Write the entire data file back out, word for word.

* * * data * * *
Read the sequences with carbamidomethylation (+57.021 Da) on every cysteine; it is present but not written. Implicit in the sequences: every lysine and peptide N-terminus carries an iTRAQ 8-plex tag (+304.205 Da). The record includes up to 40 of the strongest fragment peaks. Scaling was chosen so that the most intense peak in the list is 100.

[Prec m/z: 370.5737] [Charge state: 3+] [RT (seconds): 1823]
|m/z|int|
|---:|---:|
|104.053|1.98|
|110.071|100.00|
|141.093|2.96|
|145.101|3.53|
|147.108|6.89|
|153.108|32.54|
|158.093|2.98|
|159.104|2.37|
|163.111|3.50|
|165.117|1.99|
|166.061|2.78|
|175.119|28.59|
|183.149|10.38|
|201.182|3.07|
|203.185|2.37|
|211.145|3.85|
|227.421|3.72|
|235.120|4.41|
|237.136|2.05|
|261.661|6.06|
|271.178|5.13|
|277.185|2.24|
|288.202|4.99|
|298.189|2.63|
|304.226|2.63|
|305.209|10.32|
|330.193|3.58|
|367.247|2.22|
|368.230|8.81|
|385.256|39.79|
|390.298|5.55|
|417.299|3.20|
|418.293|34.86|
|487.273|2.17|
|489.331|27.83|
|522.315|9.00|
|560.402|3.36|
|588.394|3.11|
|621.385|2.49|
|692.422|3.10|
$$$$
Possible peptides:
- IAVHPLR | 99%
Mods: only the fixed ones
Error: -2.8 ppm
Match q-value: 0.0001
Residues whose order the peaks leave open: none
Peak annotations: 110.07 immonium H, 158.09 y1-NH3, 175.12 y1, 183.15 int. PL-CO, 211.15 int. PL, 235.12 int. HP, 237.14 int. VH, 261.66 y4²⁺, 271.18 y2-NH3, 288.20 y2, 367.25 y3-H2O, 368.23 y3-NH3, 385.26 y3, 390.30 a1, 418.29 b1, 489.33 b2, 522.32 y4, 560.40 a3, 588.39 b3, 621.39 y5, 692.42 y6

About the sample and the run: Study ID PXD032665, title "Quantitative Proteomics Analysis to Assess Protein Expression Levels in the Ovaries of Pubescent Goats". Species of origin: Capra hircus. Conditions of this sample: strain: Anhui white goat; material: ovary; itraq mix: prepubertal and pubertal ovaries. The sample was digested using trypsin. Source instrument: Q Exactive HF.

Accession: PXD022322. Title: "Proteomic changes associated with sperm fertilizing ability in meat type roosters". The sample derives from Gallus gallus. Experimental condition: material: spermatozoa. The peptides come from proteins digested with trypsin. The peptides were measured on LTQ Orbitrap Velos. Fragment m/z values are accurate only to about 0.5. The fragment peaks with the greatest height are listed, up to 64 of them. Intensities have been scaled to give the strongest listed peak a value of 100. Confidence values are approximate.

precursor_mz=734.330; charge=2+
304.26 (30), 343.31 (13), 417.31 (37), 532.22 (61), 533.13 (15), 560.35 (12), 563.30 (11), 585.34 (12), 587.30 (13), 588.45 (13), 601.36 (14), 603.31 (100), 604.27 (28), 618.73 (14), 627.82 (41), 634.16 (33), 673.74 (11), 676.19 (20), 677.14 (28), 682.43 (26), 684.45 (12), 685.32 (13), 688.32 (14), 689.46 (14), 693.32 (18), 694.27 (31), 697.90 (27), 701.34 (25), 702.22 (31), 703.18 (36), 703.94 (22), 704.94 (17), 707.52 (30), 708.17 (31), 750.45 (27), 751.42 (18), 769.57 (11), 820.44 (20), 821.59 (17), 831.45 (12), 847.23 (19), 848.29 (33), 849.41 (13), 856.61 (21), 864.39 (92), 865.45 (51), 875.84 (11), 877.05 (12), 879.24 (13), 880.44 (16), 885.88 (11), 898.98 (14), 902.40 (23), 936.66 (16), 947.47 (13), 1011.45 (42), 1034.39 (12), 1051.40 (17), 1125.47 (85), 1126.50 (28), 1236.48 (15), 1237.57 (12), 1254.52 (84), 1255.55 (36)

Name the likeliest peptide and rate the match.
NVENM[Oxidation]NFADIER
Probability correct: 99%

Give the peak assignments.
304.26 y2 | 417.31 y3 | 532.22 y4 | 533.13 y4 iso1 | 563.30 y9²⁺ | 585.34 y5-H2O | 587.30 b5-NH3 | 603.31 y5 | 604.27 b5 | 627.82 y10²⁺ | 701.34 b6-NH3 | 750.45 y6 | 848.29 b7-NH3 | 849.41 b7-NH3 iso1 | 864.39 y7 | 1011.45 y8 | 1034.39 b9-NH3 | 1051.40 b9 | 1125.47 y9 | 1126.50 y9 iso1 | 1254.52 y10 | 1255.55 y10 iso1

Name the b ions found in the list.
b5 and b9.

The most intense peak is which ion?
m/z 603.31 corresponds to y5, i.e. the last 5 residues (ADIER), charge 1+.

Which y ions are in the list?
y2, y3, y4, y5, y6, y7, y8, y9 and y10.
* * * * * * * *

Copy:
Read the sequences with carbamidomethylation (+57.021 Da) on every cysteine; it is present but not written. Implicit in the sequences: every lysine and peptide N-terminus carries an iTRAQ 8-plex tag (+304.205 Da). The record includes up to 40 of the strongest fragment peaks. Scaling was chosen so that the most intense peak in the list is 100.

[Prec m/z: 370.5737] [Charge state: 3+] [RT (seconds): 1823]
|m/z|int|
|---:|---:|
|104.053|1.98|
|110.071|100.00|
|141.093|2.96|
|145.101|3.53|
|147.108|6.89|
|153.108|32.54|
|158.093|2.98|
|159.104|2.37|
|163.111|3.50|
|165.117|1.99|
|166.061|2.78|
|175.119|28.59|
|183.149|10.38|
|201.182|3.07|
|203.185|2.37|
|211.145|3.85|
|227.421|3.72|
|235.120|4.41|
|237.136|2.05|
|261.661|6.06|
|271.178|5.13|
|277.185|2.24|
|288.202|4.99|
|298.189|2.63|
|304.226|2.63|
|305.209|10.32|
|330.193|3.58|
|367.247|2.22|
|368.230|8.81|
|385.256|39.79|
|390.298|5.55|
|417.299|3.20|
|418.293|34.86|
|487.273|2.17|
|489.331|27.83|
|522.315|9.00|
|560.402|3.36|
|588.394|3.11|
|621.385|2.49|
|692.422|3.10|
$$$$
Possible peptides:
- IAVHPLR | 99%
Mods: only the fixed ones
Error: -2.8 ppm
Match q-value: 0.0001
Residues whose order the peaks leave open: none
Peak annotations: 110.07 immonium H, 158.09 y1-NH3, 175.12 y1, 183.15 int. PL-CO, 211.15 int. PL, 235.12 int. HP, 237.14 int. VH, 261.66 y4²⁺, 271.18 y2-NH3, 288.20 y2, 367.25 y3-H2O, 368.23 y3-NH3, 385.26 y3, 390.30 a1, 418.29 b1, 489.33 b2, 522.32 y4, 560.40 a3, 588.39 b3, 621.39 y5, 692.42 y6

About the sample and the run: Study ID PXD032665, title "Quantitative Proteomics Analysis to Assess Protein Expression Levels in the Ovaries of Pubescent Goats". Species of origin: Capra hircus. Conditions of this sample: strain: Anhui white goat; material: ovary; itraq mix: prepubertal and pubertal ovaries. The sample was digested using trypsin. Source instrument: Q Exactive HF.

Accession: PXD022322. Title: "Proteomic changes associated with sperm fertilizing ability in meat type roosters". The sample derives from Gallus gallus. Experimental condition: material: spermatozoa. The peptides come from proteins digested with trypsin. The peptides were measured on LTQ Orbitrap Velos. Fragment m/z values are accurate only to about 0.5. The fragment peaks with the greatest height are listed, up to 64 of them. Intensities have been scaled to give the strongest listed peak a value of 100. Confidence values are approximate.

precursor_mz=734.330; charge=2+
304.26 (30), 343.31 (13), 417.31 (37), 532.22 (61), 533.13 (15), 560.35 (12), 563.30 (11), 585.34 (12), 587.30 (13), 588.45 (13), 601.36 (14), 603.31 (100), 604.27 (28), 618.73 (14), 627.82 (41), 634.16 (33), 673.74 (11), 676.19 (20), 677.14 (28), 682.43 (26), 684.45 (12), 685.32 (13), 688.32 (14), 689.46 (14), 693.32 (18), 694.27 (31), 697.90 (27), 701.34 (25), 702.22 (31), 703.18 (36), 703.94 (22), 704.94 (17), 707.52 (30), 708.17 (31), 750.45 (27), 751.42 (18), 769.57 (11), 820.44 (20), 821.59 (17), 831.45 (12), 847.23 (19), 848.29 (33), 849.41 (13), 856.61 (21), 864.39 (92), 865.45 (51), 875.84 (11), 877.05 (12), 879.24 (13), 880.44 (16), 885.88 (11), 898.98 (14), 902.40 (23), 936.66 (16), 947.47 (13), 1011.45 (42), 1034.39 (12), 1051.40 (17), 1125.47 (85), 1126.50 (28), 1236.48 (15), 1237.57 (12), 1254.52 (84), 1255.55 (36)

Name the likeliest peptide and rate the match.
NVENM[Oxidation]NFADIER
Probability correct: 99%

Give the peak assignments.
304.26 y2 | 417.31 y3 | 532.22 y4 | 533.13 y4 iso1 | 563.30 y9²⁺ | 585.34 y5-H2O | 587.30 b5-NH3 | 603.31 y5 | 604.27 b5 | 627.82 y10²⁺ | 701.34 b6-NH3 | 750.45 y6 | 848.29 b7-NH3 | 849.41 b7-NH3 iso1 | 864.39 y7 | 1011.45 y8 | 1034.39 b9-NH3 | 1051.40 b9 | 1125.47 y9 | 1126.50 y9 iso1 | 1254.52 y10 | 1255.55 y10 iso1

Name the b ions found in the list.
b5 and b9.

The most intense peak is which ion?
m/z 603.31 corresponds to y5, i.e. the last 5 residues (ADIER), charge 1+.

Which y ions are in the list?
y2, y3, y4, y5, y6, y7, y8, y9 and y10.